Harman’s Blake Augsburger Says AVB Will Transform the Systems Integration Business
by Mary Bakija
NAME: Blake Augsburger
TITLE: EVP, Harman; President, Professional Division; and Country Manager, Americas
IN FOCUS: Harman’s innovation hubs concentrate on the next great product offering while its factories focus on quality repeat manufacturing.
SCN: What does your position entail?
Blake Augsburger: My various responsibilities reflect a typical organizational matrix for modern corporations that enables a company like Harman to capitalize on its strengths and knowledge in one discipline and apply that as a strength in other disciplines and for the corporation in general.
Our company is organized into three divisions: professional for which I have P&L responsibility; consumer for which I have matrix responsibility in the Americas; and automotive for which I also have matrix responsibility in the Americas. Whereas before the divisions operated as independent silos, in recent years we’ve become very good at centralizing shared services like procurement, operations, even R&D. As a result, we’ve generated mass efficiencies to become a more intelligent, collaborative organization that is much more innovative than our competition in any one market.
For the professional division, my responsibility is to make sure our division is lean, nimble, forward-facing, and customer-centric. Working with excellent executive and engineering teams, we have worked hard to take a group of discrete product brands including JBL, Crown, BSS, AKG, and Soundcraft and reengineer their development philosophies towards working closer together to design systems for an array of applications and budgets.
Central to the effort has been our long-time support and leadership of AVB that I believe will enable more accessible professional-grade systems to be more easily designed for and sold to new customers in education, hospitality, healthcare, corporate, and digital signage markets who previously could not have even contemplated high-performance systems. And herein is a good example of how the dual role succeeds: just as the professional division pioneered AVB development and adoption, our organizational structure allowed me to cross-pollinate the thinking into the automotive group—adding new business opportunities for automotive but amortizing development costs (and ultimately customer systems cost) on the professional side of the business.
Similarly, we’ve benefitted from advances on the automotive side, most notably the development of Harman’s DriveCore chip technology developed for the Lexus LFA, a $375K sports car for which Harman was challenged to deliver ultra-performance at a minimal footprint. The chip delivers two channels of pristine Mark Levinson-grade audio at 125/watt per channel and can fit on your fingertip. We’re applying that technology to great effect in the custom home market with the Lexicon DD-8 Amplifier and the Crown ComTech DriveCore amplifier in the professional systems market and the response has been staggering.
My responsibilities are diverse, but I think it can be summed up generally in the requirement to support growth across our business and for our integration partners. Yes, I need to drive business growth for our stakeholders, cultural growth, and growth opportunities, but I believe the best way to do so is by listening to the market, watching the broad technology market, and delivering systems that are easier to design and install but deliver high performance in the new markets I mentioned. If we can do this and give contractors new systems to sell to new customers—that, in turn, make the customers more productive and successful, then I am doing my job!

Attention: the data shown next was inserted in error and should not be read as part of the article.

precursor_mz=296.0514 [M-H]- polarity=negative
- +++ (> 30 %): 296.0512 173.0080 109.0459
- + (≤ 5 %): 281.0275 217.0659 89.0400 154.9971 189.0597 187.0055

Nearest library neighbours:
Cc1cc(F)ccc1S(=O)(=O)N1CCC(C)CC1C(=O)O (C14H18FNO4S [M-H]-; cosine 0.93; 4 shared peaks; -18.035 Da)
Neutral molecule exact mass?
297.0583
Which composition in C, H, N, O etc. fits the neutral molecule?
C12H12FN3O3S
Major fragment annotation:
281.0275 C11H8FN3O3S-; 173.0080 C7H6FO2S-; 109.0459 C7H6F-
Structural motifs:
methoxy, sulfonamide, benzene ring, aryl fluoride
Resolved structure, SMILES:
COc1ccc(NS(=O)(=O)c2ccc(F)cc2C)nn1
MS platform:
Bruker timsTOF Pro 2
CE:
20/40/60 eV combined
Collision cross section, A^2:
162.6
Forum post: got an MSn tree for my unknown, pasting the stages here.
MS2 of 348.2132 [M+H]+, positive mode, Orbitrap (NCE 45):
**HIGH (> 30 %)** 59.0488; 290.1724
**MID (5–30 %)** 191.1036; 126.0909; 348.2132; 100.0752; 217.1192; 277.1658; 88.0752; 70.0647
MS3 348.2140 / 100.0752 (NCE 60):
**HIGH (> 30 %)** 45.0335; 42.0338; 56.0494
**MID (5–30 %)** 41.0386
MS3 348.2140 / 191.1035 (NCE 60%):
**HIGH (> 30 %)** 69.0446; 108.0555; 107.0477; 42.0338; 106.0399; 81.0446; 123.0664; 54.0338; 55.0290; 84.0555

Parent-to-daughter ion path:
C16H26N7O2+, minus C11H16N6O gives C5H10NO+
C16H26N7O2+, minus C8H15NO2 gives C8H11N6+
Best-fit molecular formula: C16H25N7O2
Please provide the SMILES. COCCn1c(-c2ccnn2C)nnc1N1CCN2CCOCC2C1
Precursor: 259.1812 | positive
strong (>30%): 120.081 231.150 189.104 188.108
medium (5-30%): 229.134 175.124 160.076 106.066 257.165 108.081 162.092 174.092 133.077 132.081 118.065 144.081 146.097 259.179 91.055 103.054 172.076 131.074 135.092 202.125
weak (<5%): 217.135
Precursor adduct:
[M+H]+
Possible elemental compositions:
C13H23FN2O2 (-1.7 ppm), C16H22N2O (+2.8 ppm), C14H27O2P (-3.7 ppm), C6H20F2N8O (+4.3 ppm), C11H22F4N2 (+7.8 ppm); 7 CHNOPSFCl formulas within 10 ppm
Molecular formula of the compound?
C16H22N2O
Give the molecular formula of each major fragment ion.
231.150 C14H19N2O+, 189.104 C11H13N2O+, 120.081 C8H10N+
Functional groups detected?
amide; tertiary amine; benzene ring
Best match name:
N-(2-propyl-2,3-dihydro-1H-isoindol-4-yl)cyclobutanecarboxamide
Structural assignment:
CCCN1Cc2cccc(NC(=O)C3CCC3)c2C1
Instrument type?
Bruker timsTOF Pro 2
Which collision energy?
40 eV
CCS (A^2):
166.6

SCN: How has Harman used the restructuring of its global organization, as well as North American operations, to better position the company in the commercial AV marketplace?
BA: I think we’re a more efficient, responsive, and innovative company than we were five years ago, and our products are more open and deliver more value than before. We’ve managed to do this through deployment of a number of strategies. First off, we eliminated redundancies and generated economies of scale by centralizing certain business operations. Then, we looked closely at manufacturing and explored ways to drive the costs down—so that we could become more competitive—but retain the world-class innovation. We achieved this balance by creating innovation hubs (for loudspeakers in Northridge, CA; signal processing in Salt Lake City, UT; amplifier technology in Elkhart, IN; microphone design in Vienna, Austria; and mixer technology in Potters Bar in the U.K. and Regensdorf in Switzerland) and by mass manufacturing in “best cost countries” like India, China, Mexico, and Brazil.
Our product development and manufacturing process is now to design and test new products at the innovation hubs; run cell-based, small-run manufacturing of the initial shipments at innovation hubs; and then when the product is fully proven and the process is honed, we shift manufacturing to bigger volume factories. This way, our innovation hubs concentrate on the next great product offering and our factories focus on quality repeat manufacturing.
The third element has been to integrate Selenium into our organization. In addition to providing Harman with excellent manufacturing centers in Brazil, we’ve been able to integrate Selenium’s value-driven component lines into our offerings here in North America. Whereas previously commercial AV integrators could categorize our system offerings as Good, Better, Best, we now add a value strata called “Application Engineered” where we provide new commercial markets with the performance they require and less of the advanced feature-sets required for performance-based systems.
SCN: What are some of Harman’s new initiatives with IEEE 802.1 Audio Video Bridging (AVB) standards?